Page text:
By Maria Antonescu
Healing Arts in Pregnancy for the New Paradigm Midwife Final Project – June 2021
This was a project done by student Maria Antonescu for the Healing Arts in Pregnancy course. It is a 10 part look at different healing modalities and options for common pregnancy complaints. Enjoy!
Part 1 – Anemia
I’ve been learning about anemia in IB midwifery school and was impressed that the local ‘weed’ stinging nettles came up as a tonic for boosting iron stores. (may not cut it if someone is very anemic!) Aviva Romm suggests drinking it as an infusion by steeping a large handful of dried herbs in one quart of boiling water for a few hours.
Searching for more I found that while nettles have iron, they don’t constipate like iron supplements tend to do. That’s a huge plus. And, they can be used like a regular food – which is important to me.
Nettles are a versatile plant full of Vitamins A, C, D and K, calcium, potassium, phosphorus, iron and sulphur. That is an impressive list for one plant! A great one to forage and add to meal time. (only forage if you know the plant and know it hasn’t been sprayed or buy dried from a reputable source) http://www.susunweed.com/Article_Pregnancy_Problems.htm
Here’s a link with more information and near the bottom has a list of recipes: https://www.wildnesswithinliving.com/blog/2016/3/16/nettle-net
Have you eaten nettles? What are your favorite recipes?
Part 2 – Constipation
Oh the fun things we learn about in midwifery school! Pooping is important. Not pooping is sad.
In pregnancy the digestive system slows down, plus many people are constipated pre-pregnancy. So what can we do?
Briefly mentioned by Aviva Romm was that syrup of dandelion root, yellow dock (curly dock) root and blackstrap molasses can help people poop.
Loving local herbs (and pooping) I did a little research and found a recipe for a syrup: https://www.greenchildmagazine.com/iron-syrup/
Then, I made the recipe. I recommend half of the syrup be molasses, as these herbs are bitter. Yellow dock is a natural laxative that soothes intestinal lining – can be taken in tincture form too. Dandelion is a lovely liver detoxer. Both stimulate bile production. Great to take 1 – 2 tsp right before a meal to get your digestion ready. Both these plants can be used as food. Food is medicine 😉 Here are ideas for eating dandelions: https://learningherbs.com/remedies-recipes/dandelions/ (always make sure they are from an unsprayed area!) Along with being a mild laxative these tonic herbs help the absorption of iron! That’s a win-win situation. What helps you poo? Did you notice more constipation in pregnancy?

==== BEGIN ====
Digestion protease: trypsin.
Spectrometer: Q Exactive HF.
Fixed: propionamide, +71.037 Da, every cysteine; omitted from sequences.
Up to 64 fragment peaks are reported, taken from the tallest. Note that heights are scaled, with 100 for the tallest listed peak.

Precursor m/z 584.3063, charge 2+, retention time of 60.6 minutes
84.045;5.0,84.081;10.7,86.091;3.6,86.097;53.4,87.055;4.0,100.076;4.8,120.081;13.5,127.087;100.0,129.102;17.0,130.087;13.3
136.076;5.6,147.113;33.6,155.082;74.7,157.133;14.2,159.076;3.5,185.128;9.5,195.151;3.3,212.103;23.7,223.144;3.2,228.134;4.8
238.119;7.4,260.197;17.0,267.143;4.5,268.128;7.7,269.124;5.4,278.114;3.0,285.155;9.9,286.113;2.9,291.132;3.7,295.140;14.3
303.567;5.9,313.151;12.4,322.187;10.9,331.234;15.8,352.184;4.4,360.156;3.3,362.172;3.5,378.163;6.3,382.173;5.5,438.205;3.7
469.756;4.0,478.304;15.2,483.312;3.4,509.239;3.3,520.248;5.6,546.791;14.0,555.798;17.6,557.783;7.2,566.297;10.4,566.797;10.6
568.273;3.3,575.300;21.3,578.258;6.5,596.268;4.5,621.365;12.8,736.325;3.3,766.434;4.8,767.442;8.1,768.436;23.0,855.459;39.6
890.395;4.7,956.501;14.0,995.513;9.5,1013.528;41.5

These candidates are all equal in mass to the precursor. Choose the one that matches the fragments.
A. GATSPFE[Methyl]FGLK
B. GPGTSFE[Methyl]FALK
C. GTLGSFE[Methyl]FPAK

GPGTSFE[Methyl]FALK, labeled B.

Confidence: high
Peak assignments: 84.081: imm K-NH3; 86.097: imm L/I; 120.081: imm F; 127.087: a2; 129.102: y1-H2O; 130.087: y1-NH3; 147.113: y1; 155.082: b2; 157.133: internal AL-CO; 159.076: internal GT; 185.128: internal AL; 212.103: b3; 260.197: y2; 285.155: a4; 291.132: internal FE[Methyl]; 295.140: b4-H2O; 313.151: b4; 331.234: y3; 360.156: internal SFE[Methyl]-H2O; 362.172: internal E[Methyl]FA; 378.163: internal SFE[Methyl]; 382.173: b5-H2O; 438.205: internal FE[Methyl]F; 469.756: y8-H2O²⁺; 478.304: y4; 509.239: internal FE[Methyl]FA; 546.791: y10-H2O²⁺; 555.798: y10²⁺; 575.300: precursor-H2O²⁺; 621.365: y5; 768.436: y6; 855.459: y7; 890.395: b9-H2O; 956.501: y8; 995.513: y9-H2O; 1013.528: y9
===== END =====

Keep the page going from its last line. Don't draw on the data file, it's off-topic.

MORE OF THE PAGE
Part 3 – Lemon Balm after Miscarriage
Learning about miscarriages this week in midwifery school I started to ponder simple ways we can help support each other after a miscarriage. It seems people become so afraid of doing/saying the wrong thing when someone is hurting, that we do nothing.
Sharing lemon balm tea can be a simple and meaningful way to show love and share a moment with someone who is grieving.
Lemon balm helps soothe the nervous system and may even help relieve insomnia. (learn more here: https://minnesotaherbalist.com/herbal-healing-in-the-aftermath-of-miscarriage-thoughts-for-practitioners/)
If you’d like a more complex and beautiful tea blend to mix in a cute jar and leave on someone’s doorstep: Lemon balm, linden, chamomile, catnip and rose petals make a relaxing mix. Read here for more ideas: https://abetterwaytothrive.com/healing-your-body-after-miscarriage/
Sitting and sipping on tea is an intimate way to connect – don’t feel the need to babble. Just share the warmth. What tea blends do you like to share with friends? Do you have a special memory of connecting with someone over tea? I do, I’ll share it in the comments.
Part 4 – Massage for emotional wellbeing
“Pregnancy seems to be a key that unlocks doors to old experiences and feelings” writes Aviva Romm in our midwifery reading for the day.
Pregnancy, especially the first, is a time when we think about our relationships to our family members (mothers!) and how we want our relationships with our children to be. We ponder how we want to raise our child. Possibly mourn the small child in us who was not consoled when we needed to be. So many emotions! Many other factors play into the emotional swings we may feel. Weepy, joyful, scared, excited….
Aviva mentioned a massage with diluted relaxing oils can help us sleep and wake rested. Being a massage therapist this peaked my interest – so I dug a little deeper.
A study (https://sci-hub.st/10.1586/eog.10.12) showed massage therapy reduces cortisol (stress hormone) levels – which helps the mama feel relaxed and is linked to reducing premature labor (because stress hormones can cause premature labor).
Another study – within the same paper – found pregnant individuals given regular massage (20min twice a week) had less depression in the later parts of pregnancy and postpartum!
These great results were done with the significant other massaging the mama – no professional needed. I recommend either unscented or lightly scented oils, we don’t want to make mama nauseous from smell.